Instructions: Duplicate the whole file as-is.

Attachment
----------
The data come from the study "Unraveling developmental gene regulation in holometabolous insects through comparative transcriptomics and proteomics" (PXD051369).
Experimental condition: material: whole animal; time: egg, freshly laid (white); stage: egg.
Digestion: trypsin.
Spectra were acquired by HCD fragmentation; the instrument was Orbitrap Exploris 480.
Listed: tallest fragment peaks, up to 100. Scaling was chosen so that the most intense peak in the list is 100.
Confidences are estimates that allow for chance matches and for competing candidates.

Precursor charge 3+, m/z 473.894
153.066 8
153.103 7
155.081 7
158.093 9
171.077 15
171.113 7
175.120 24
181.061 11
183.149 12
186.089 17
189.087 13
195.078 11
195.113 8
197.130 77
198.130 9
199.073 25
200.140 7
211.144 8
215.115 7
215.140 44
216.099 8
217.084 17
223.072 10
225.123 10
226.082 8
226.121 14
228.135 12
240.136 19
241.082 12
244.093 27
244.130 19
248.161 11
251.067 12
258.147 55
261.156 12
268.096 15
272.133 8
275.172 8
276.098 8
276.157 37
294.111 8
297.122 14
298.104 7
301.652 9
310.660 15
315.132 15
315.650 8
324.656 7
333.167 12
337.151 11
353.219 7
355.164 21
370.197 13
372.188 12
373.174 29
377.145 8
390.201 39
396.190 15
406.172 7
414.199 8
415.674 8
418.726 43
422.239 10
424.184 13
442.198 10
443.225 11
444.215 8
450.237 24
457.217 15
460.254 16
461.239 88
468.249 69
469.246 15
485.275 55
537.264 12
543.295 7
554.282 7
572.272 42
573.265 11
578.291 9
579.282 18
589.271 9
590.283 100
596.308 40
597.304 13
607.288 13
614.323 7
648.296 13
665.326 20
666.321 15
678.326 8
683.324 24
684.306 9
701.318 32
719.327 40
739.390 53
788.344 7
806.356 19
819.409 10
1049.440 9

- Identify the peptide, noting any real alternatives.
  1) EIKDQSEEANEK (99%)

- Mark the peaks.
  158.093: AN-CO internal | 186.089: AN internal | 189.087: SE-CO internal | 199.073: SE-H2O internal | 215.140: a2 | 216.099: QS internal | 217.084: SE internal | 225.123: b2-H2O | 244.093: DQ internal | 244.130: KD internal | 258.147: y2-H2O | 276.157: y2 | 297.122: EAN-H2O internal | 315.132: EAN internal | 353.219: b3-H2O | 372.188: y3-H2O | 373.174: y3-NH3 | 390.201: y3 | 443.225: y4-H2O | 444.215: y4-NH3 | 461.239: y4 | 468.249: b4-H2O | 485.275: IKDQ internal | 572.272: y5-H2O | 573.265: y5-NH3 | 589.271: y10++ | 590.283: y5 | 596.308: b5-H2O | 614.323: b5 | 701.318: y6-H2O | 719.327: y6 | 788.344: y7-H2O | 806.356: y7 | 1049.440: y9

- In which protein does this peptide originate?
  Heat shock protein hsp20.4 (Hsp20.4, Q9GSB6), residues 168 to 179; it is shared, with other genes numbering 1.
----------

The data come from the study "Unraveling developmental gene regulation in holometabolous insects through comparative transcriptomics and proteomics" (PXD051369).
Experimental condition: material: whole animal; time: egg, freshly laid (white); stage: egg.
Digestion: trypsin.
Spectra were acquired by HCD fragmentation; the instrument was Orbitrap Exploris 480.
Listed: tallest fragment peaks, up to 100. Scaling was chosen so that the most intense peak in the list is 100.
Confidences are estimates that allow for chance matches and for competing candidates.

Precursor charge 3+, m/z 473.894
153.066 8
153.103 7
155.081 7
158.093 9
171.077 15
171.113 7
175.120 24
181.061 11
183.149 12
186.089 17
189.087 13
195.078 11
195.113 8
197.130 77
198.130 9
199.073 25
200.140 7
211.144 8
215.115 7
215.140 44
216.099 8
217.084 17
223.072 10
225.123 10
226.082 8
226.121 14
228.135 12
240.136 19
241.082 12
244.093 27
244.130 19
248.161 11
251.067 12
258.147 55
261.156 12
268.096 15
272.133 8
275.172 8
276.098 8
276.157 37
294.111 8
297.122 14
298.104 7
301.652 9
310.660 15
315.132 15
315.650 8
324.656 7
333.167 12
337.151 11
353.219 7
355.164 21
370.197 13
372.188 12
373.174 29
377.145 8
390.201 39
396.190 15
406.172 7
414.199 8
415.674 8
418.726 43
422.239 10
424.184 13
442.198 10
443.225 11
444.215 8
450.237 24
457.217 15
460.254 16
461.239 88
468.249 69
469.246 15
485.275 55
537.264 12
543.295 7
554.282 7
572.272 42
573.265 11
578.291 9
579.282 18
589.271 9
590.283 100
596.308 40
597.304 13
607.288 13
614.323 7
648.296 13
665.326 20
666.321 15
678.326 8
683.324 24
684.306 9
701.318 32
719.327 40
739.390 53
788.344 7
806.356 19
819.409 10
1049.440 9

- Identify the peptide, noting any real alternatives.
  1) EIKDQSEEANEK (99%)

- Mark the peaks.
  158.093: AN-CO internal | 186.089: AN internal | 189.087: SE-CO internal | 199.073: SE-H2O internal | 215.140: a2 | 216.099: QS internal | 217.084: SE internal | 225.123: b2-H2O | 244.093: DQ internal | 244.130: KD internal | 258.147: y2-H2O | 276.157: y2 | 297.122: EAN-H2O internal | 315.132: EAN internal | 353.219: b3-H2O | 372.188: y3-H2O | 373.174: y3-NH3 | 390.201: y3 | 443.225: y4-H2O | 444.215: y4-NH3 | 461.239: y4 | 468.249: b4-H2O | 485.275: IKDQ internal | 572.272: y5-H2O | 573.265: y5-NH3 | 589.271: y10++ | 590.283: y5 | 596.308: b5-H2O | 614.323: b5 | 701.318: y6-H2O | 719.327: y6 | 788.344: y7-H2O | 806.356: y7 | 1049.440: y9

- In which protein does this peptide originate?
  Heat shock protein hsp20.4 (Hsp20.4, Q9GSB6), residues 168 to 179; it is shared, with other genes numbering 1.